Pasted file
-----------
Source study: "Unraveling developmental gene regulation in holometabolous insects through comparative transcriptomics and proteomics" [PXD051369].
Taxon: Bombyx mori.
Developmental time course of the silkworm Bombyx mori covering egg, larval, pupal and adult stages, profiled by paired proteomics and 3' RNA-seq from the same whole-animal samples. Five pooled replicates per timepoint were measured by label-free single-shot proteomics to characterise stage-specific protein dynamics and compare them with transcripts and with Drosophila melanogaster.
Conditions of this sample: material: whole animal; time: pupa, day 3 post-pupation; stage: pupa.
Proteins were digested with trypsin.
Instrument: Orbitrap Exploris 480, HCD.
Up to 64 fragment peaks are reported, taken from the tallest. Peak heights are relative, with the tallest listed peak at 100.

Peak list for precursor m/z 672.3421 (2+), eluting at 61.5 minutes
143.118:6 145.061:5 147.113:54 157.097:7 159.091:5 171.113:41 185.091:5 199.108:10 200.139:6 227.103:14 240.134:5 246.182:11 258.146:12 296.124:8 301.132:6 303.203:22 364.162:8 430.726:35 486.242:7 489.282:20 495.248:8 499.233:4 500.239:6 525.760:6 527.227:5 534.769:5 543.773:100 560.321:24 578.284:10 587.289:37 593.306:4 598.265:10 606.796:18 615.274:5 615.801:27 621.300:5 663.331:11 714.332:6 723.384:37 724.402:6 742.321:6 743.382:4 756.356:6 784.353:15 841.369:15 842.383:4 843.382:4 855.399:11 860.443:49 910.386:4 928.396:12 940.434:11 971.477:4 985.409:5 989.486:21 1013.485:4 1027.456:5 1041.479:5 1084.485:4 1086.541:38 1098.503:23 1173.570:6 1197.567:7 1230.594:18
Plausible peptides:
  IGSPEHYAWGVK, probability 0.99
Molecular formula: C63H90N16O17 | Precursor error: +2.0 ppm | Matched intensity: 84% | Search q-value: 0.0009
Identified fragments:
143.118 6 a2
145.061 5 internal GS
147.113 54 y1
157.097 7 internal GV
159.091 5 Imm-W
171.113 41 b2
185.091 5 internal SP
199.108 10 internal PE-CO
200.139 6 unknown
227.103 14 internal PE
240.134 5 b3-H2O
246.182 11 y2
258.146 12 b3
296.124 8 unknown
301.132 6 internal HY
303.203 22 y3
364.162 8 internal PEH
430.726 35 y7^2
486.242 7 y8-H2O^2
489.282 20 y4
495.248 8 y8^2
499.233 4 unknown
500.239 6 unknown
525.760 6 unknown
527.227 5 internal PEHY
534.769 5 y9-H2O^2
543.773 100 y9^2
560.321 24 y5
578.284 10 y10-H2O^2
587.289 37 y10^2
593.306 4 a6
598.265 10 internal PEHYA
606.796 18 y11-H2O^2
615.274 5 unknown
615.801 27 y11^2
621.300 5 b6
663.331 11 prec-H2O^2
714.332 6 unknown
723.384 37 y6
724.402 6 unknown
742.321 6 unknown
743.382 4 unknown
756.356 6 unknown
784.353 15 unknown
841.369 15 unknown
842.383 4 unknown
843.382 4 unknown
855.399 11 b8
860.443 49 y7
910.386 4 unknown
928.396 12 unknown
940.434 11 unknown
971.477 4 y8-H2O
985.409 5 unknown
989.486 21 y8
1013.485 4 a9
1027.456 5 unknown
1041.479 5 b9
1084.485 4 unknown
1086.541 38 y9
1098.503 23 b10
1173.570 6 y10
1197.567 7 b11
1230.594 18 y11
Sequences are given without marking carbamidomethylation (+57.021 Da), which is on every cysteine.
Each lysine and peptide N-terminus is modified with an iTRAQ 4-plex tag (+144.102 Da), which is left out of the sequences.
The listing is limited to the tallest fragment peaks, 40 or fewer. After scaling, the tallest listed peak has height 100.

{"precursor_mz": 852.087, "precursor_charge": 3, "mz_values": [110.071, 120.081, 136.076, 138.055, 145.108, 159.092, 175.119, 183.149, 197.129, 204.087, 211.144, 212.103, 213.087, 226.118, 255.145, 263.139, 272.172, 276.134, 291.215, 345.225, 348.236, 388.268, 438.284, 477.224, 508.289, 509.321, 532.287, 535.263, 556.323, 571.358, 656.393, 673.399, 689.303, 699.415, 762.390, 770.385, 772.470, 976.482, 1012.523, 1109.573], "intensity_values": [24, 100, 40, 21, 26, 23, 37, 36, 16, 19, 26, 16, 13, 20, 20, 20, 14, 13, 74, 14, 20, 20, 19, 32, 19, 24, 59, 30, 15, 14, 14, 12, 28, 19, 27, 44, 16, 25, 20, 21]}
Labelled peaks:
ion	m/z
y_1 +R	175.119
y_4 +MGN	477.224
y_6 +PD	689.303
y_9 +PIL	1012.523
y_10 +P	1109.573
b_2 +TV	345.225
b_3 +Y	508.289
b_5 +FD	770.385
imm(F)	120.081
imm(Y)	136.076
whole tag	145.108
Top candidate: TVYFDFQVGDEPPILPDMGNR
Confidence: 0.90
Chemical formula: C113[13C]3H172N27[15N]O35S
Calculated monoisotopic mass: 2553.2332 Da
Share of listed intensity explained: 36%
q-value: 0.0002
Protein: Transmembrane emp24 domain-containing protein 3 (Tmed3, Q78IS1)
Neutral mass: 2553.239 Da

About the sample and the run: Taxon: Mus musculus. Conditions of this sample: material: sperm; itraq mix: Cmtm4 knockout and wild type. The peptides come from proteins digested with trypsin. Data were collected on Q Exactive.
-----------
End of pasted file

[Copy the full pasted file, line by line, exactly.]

Source study: "Unraveling developmental gene regulation in holometabolous insects through comparative transcriptomics and proteomics" [PXD051369].
Taxon: Bombyx mori.
Developmental time course of the silkworm Bombyx mori covering egg, larval, pupal and adult stages, profiled by paired proteomics and 3' RNA-seq from the same whole-animal samples. Five pooled replicates per timepoint were measured by label-free single-shot proteomics to characterise stage-specific protein dynamics and compare them with transcripts and with Drosophila melanogaster.
Conditions of this sample: material: whole animal; time: pupa, day 3 post-pupation; stage: pupa.
Proteins were digested with trypsin.
Instrument: Orbitrap Exploris 480, HCD.
Up to 64 fragment peaks are reported, taken from the tallest. Peak heights are relative, with the tallest listed peak at 100.

Peak list for precursor m/z 672.3421 (2+), eluting at 61.5 minutes
143.118:6 145.061:5 147.113:54 157.097:7 159.091:5 171.113:41 185.091:5 199.108:10 200.139:6 227.103:14 240.134:5 246.182:11 258.146:12 296.124:8 301.132:6 303.203:22 364.162:8 430.726:35 486.242:7 489.282:20 495.248:8 499.233:4 500.239:6 525.760:6 527.227:5 534.769:5 543.773:100 560.321:24 578.284:10 587.289:37 593.306:4 598.265:10 606.796:18 615.274:5 615.801:27 621.300:5 663.331:11 714.332:6 723.384:37 724.402:6 742.321:6 743.382:4 756.356:6 784.353:15 841.369:15 842.383:4 843.382:4 855.399:11 860.443:49 910.386:4 928.396:12 940.434:11 971.477:4 985.409:5 989.486:21 1013.485:4 1027.456:5 1041.479:5 1084.485:4 1086.541:38 1098.503:23 1173.570:6 1197.567:7 1230.594:18
Plausible peptides:
  IGSPEHYAWGVK, probability 0.99
Molecular formula: C63H90N16O17 | Precursor error: +2.0 ppm | Matched intensity: 84% | Search q-value: 0.0009
Identified fragments:
143.118 6 a2
145.061 5 internal GS
147.113 54 y1
157.097 7 internal GV
159.091 5 Imm-W
171.113 41 b2
185.091 5 internal SP
199.108 10 internal PE-CO
200.139 6 unknown
227.103 14 internal PE
240.134 5 b3-H2O
246.182 11 y2
258.146 12 b3
296.124 8 unknown
301.132 6 internal HY
303.203 22 y3
364.162 8 internal PEH
430.726 35 y7^2
486.242 7 y8-H2O^2
489.282 20 y4
495.248 8 y8^2
499.233 4 unknown
500.239 6 unknown
525.760 6 unknown
527.227 5 internal PEHY
534.769 5 y9-H2O^2
543.773 100 y9^2
560.321 24 y5
578.284 10 y10-H2O^2
587.289 37 y10^2
593.306 4 a6
598.265 10 internal PEHYA
606.796 18 y11-H2O^2
615.274 5 unknown
615.801 27 y11^2
621.300 5 b6
663.331 11 prec-H2O^2
714.332 6 unknown
723.384 37 y6
724.402 6 unknown
742.321 6 unknown
743.382 4 unknown
756.356 6 unknown
784.353 15 unknown
841.369 15 unknown
842.383 4 unknown
843.382 4 unknown
855.399 11 b8
860.443 49 y7
910.386 4 unknown
928.396 12 unknown
940.434 11 unknown
971.477 4 y8-H2O
985.409 5 unknown
989.486 21 y8
1013.485 4 a9
1027.456 5 unknown
1041.479 5 b9
1084.485 4 unknown
1086.541 38 y9
1098.503 23 b10
1173.570 6 y10
1197.567 7 b11
1230.594 18 y11
Sequences are given without marking carbamidomethylation (+57.021 Da), which is on every cysteine.
Each lysine and peptide N-terminus is modified with an iTRAQ 4-plex tag (+144.102 Da), which is left out of the sequences.
The listing is limited to the tallest fragment peaks, 40 or fewer. After scaling, the tallest listed peak has height 100.

{"precursor_mz": 852.087, "precursor_charge": 3, "mz_values": [110.071, 120.081, 136.076, 138.055, 145.108, 159.092, 175.119, 183.149, 197.129, 204.087, 211.144, 212.103, 213.087, 226.118, 255.145, 263.139, 272.172, 276.134, 291.215, 345.225, 348.236, 388.268, 438.284, 477.224, 508.289, 509.321, 532.287, 535.263, 556.323, 571.358, 656.393, 673.399, 689.303, 699.415, 762.390, 770.385, 772.470, 976.482, 1012.523, 1109.573], "intensity_values": [24, 100, 40, 21, 26, 23, 37, 36, 16, 19, 26, 16, 13, 20, 20, 20, 14, 13, 74, 14, 20, 20, 19, 32, 19, 24, 59, 30, 15, 14, 14, 12, 28, 19, 27, 44, 16, 25, 20, 21]}
Labelled peaks:
ion	m/z
y_1 +R	175.119
y_4 +MGN	477.224
y_6 +PD	689.303
y_9 +PIL	1012.523
y_10 +P	1109.573
b_2 +TV	345.225
b_3 +Y	508.289
b_5 +FD	770.385
imm(F)	120.081
imm(Y)	136.076
whole tag	145.108
Top candidate: TVYFDFQVGDEPPILPDMGNR
Confidence: 0.90
Chemical formula: C113[13C]3H172N27[15N]O35S
Calculated monoisotopic mass: 2553.2332 Da
Share of listed intensity explained: 36%
q-value: 0.0002
Protein: Transmembrane emp24 domain-containing protein 3 (Tmed3, Q78IS1)
Neutral mass: 2553.239 Da

About the sample and the run: Taxon: Mus musculus. Conditions of this sample: material: sperm; itraq mix: Cmtm4 knockout and wild type. The peptides come from proteins digested with trypsin. Data were collected on Q Exactive.